Mandatory regulation calls: Writing in RI, TCFD member, Steve Waygood, from Aviva, says: “We are sceptical that voluntary disclosures will get us far enough, fast enough to effectively combat climate change; research shows it is only when governments mandate disclosure that it becomes widespread, consistent and comparable.” He highlights need for:
  • the International Organisation of Securities Commissions to change its listing rules to promote climate-related disclosure’; 
  • the Organisation for Economic Cooperation and Development update its Principles of Corporate Governance to make clear it is the responsibility of company boards to govern long-term risks, including climate change.’
  • credit-ratings agencies [to] include climate-related measures in their assessments’ if the TCFD recommendations are to gain sufficient traction. (3 July, Responsible Investor ($)).
The Guardian report that ‘Over the next year, the TCFD would work to monitor and assist companies implementing their recommendations’ and quote TCFD member Yeo Lian Sim, from Singapore Stock Exchange, saying that “although the recommendations were made as a voluntary code for which there is a compelling business case to adopt” … “they might one day become regulated for in some economies if they are widely adopted.” In the UK, The Aldersgate Group’s executive director Nick Molho told Edie: “Given the UK’s aim to become a hub for green finance, the government should take note of the ambition of these recommendations and strengthen the breadth and scope of its own mandatory carbon reporting regulations in line with the industry standard.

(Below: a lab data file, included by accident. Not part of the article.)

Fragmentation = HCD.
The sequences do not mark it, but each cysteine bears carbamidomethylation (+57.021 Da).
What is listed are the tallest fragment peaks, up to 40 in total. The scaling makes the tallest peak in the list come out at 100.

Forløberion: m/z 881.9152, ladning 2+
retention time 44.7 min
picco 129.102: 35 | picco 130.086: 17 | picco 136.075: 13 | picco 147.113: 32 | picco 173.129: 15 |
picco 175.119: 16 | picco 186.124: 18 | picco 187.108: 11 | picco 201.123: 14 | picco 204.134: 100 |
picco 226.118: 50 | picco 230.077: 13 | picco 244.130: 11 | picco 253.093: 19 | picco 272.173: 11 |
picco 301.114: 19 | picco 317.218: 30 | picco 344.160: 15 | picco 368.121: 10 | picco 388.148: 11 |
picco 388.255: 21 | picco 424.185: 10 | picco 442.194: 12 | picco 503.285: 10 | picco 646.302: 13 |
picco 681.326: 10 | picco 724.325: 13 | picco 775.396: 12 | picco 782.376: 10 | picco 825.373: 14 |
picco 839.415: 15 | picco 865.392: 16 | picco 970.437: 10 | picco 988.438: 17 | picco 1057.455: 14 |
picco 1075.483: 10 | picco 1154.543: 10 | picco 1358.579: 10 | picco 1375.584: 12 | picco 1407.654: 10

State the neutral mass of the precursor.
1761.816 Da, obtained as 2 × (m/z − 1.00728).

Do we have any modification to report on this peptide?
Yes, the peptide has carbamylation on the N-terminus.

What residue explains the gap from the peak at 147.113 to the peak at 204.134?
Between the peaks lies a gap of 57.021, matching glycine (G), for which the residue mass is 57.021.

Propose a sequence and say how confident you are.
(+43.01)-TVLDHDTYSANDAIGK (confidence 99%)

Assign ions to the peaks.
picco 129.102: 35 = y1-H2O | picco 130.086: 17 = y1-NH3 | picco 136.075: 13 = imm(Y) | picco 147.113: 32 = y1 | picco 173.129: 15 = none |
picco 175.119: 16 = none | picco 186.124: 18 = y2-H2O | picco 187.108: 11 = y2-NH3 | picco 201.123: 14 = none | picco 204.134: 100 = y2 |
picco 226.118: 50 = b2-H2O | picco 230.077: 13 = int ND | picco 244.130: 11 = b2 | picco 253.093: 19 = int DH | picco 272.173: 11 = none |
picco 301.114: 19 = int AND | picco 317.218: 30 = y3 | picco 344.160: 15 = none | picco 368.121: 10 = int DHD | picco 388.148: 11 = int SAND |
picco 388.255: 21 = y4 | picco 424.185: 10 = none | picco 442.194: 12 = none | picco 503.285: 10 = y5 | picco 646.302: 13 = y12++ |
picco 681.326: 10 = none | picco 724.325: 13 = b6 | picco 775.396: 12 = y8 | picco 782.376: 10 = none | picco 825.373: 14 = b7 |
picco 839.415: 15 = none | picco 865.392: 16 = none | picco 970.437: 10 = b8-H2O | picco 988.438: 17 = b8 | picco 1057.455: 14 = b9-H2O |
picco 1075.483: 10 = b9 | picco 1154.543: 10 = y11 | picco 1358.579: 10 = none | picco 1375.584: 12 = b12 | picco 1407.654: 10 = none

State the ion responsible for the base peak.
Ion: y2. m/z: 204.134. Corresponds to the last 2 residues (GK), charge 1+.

Banks, investors & insurers back recommendations: Forbes note that ‘Major banks, insurers and investors feature among more than 100 business leaders’ supporting the recommendations. … Among the banks are Bank of America, Barclays, HSBC, ING, Australia and New Zealand Banking Group (ANZ) and more, while insurers include Aviva plc and AXA Group.’ Both IPEand Responsible Investor ($) highlight support from European institutional investors, with Peter Damgaard Jensen, CEO of Danish pension fund manager PKA and Chair of IIGCC saying “Given their importance at the top of the investment supply chain, large asset owners and asset managers also recognise they have an important role to play in driving the swift and widespread adoption of this framework.'”